You've just arrived at your campground in your camping trailer at the Rocky Mountains and as you drove the last few twisty road miles, you thought, "now this isn't so bad ! What's up with all of this talk about altitude sickness and vertigo?" Then, as you got out of your tow vehicle to look your campsite over, and, about half way to the picnic table, you realized that you were huffing for air and needed to sit down as soon as you got to the table. In less than a minute as you checked out your campsite from the table, that shortness of breath eased up. Soon, you quickly stand up and stride off to look at something else, and, yup, you know it, light headed again! Classic symptoms of coming from lower elevation to much higher elevation.
Now, when we're younger, some folks show little or no signs of shortness of breath. However as we age and our arteries become less elastic, the shortness of breath becomes more pronounced. It is all about how much oxygen your lungs can store up in your blood stream and how quickly your activity depletes it.
When we first retired and spent that Summer camping off of the grid above ten thousand feet, simple adjustments were all that we needed. For example, we didn't bound right up out of a lawn chair by the campfire and walk briskly to the Ollie. Instead we slowly stood up, waited there for a brief few seconds and then sauntered off towards the trailer. Simple adjustments in how we did things was sufficient to eliminate vertigo and after a few days it was back to normal and business as usual.
In our case, we were coming from well below one thousand feet high to well above ten thousand feet and some adjusting was in order. That adjusting became more important each year as we hosted the campground up high in the Rocky's. After a few years I learned about a pill that high altitude search and rescue teams sometimes take. Acetazolamide or Diamox, the generic name, expands the blood vessels in the extremities and allows the blood stream to hold more oxygen. That meant that when first arriving up high, your blood's oxygen content didn't deplete as rapidly, when standing up quickly out of habit. A thirty day prescription lasted us for several years, increasing our comfort level while acclimatizing to altitude.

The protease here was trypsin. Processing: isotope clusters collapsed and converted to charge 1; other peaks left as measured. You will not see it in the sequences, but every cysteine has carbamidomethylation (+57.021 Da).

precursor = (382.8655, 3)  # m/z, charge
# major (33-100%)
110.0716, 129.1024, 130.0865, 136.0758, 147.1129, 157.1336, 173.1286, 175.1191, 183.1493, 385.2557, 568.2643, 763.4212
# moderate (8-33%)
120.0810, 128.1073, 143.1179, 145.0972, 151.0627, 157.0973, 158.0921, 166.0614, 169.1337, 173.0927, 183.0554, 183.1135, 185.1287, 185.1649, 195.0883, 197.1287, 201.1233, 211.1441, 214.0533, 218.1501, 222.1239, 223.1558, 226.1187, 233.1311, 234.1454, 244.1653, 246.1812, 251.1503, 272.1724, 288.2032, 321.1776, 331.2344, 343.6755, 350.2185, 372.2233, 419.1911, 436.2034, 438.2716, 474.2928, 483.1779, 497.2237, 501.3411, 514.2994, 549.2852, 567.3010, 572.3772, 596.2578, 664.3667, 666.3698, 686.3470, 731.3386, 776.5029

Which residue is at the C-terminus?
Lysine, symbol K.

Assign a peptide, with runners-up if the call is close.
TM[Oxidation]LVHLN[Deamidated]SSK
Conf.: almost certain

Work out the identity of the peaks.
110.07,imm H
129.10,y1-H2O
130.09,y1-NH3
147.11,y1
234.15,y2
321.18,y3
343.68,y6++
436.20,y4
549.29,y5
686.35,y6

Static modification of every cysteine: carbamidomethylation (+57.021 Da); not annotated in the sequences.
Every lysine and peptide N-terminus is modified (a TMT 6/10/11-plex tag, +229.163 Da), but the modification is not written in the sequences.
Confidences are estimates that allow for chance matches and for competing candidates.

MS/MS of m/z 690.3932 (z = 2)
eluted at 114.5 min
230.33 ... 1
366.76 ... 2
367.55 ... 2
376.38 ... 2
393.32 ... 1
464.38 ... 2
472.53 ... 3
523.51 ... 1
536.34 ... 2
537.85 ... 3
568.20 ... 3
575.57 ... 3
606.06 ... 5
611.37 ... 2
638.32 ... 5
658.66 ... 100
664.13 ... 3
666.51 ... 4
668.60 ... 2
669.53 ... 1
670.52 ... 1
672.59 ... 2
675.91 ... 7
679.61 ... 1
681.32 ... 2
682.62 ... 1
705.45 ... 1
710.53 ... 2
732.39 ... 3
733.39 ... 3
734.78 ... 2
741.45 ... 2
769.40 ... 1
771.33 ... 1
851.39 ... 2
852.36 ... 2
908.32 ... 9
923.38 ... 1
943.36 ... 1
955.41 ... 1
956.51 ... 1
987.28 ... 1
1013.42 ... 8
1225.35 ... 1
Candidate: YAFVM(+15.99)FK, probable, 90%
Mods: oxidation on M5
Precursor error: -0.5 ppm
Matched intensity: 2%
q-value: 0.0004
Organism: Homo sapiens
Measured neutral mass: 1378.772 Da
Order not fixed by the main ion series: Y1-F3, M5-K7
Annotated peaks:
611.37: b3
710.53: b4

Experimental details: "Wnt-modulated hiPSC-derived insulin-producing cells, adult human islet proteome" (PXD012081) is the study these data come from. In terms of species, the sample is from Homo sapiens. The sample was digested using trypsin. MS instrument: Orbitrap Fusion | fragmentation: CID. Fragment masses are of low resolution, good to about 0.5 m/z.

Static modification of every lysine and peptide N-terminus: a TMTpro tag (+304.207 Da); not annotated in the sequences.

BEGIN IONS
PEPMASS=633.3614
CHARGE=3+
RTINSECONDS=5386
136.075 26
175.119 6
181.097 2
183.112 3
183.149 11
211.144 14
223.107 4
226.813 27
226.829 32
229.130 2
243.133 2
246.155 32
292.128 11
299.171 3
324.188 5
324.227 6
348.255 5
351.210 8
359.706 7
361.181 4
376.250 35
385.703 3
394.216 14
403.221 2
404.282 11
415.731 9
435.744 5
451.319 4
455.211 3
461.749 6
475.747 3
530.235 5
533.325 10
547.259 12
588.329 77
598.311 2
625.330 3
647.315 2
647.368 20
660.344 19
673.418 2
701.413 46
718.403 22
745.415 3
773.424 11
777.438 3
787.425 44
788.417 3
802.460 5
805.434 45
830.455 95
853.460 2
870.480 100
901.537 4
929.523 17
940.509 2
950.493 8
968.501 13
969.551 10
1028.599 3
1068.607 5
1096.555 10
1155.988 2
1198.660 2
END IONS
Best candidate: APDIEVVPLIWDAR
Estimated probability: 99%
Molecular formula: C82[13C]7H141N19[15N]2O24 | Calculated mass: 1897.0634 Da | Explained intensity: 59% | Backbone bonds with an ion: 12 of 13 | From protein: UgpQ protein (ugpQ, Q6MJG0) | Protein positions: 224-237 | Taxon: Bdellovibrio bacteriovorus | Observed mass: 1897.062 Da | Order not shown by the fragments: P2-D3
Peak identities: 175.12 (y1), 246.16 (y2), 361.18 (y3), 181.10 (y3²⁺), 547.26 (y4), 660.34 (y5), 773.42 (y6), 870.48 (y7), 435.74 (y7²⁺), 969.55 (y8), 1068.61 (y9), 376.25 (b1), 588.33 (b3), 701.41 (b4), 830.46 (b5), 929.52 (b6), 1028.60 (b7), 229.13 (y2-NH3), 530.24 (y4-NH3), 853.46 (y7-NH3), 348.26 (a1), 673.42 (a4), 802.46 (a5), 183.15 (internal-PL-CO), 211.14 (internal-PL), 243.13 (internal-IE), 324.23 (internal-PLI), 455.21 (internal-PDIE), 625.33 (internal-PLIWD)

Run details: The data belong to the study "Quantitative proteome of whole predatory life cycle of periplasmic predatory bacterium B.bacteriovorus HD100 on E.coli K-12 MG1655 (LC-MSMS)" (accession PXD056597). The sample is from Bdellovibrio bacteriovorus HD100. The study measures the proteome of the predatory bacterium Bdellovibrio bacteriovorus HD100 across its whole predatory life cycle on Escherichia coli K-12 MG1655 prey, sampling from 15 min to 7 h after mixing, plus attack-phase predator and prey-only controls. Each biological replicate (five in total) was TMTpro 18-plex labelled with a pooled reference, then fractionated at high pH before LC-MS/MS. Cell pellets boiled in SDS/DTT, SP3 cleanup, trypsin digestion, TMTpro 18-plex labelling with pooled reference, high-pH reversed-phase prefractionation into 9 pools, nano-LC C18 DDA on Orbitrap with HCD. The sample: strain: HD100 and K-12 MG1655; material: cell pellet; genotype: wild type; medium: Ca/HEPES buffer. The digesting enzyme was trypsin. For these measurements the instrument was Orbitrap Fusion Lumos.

So just how much thinner is the air up that high ? Here is a simple thing that we noted around the campfire. Below a thousand feet where we spent much of the year, we could heap firewood on the campfire until it was really blazing. But at ten thousand plus, we could actually put enough wood on the fire until it started going out. The oxygen couldn't get to the fuel readily and the volume of wood actually started reducing the size of the fire ! Now, the campfire solution is easy enough, just loosely stack smaller wood on the fire so air can readily get to the flames.
In the case of humans, if one can't adjust readily, just go back down in elevation.
Our acclimatization process was as follows:
Stage at 6500 feet high while driveway surfing and visiting with kinfolks for a few days, then, move up to a favorite campground at 8500 feet while we started taking Diamox in preparation for the last move into our Summer campsite above ten thousand feet.
Now you have to realize, that this was the homespun technique of a Arkansas mountain boy and not a precise Doctor recommended regimen. It worked for us for many years. Who knows ? It might be a easy solution for someone else.
Forcing one's self to stay up high and adjust to the elevation is not safe. If struggling for air, the only solution is to go back down lower where you are not struggling.
By taking our time to get to our target elevation and staging at progressively higher altitudes and the Diamox for a few days before and for the first week at elevation, we made the start of a Summer off of the grid, above ten thousand feet, a relaxed and enjoyable preamble to a great camp hosting experience.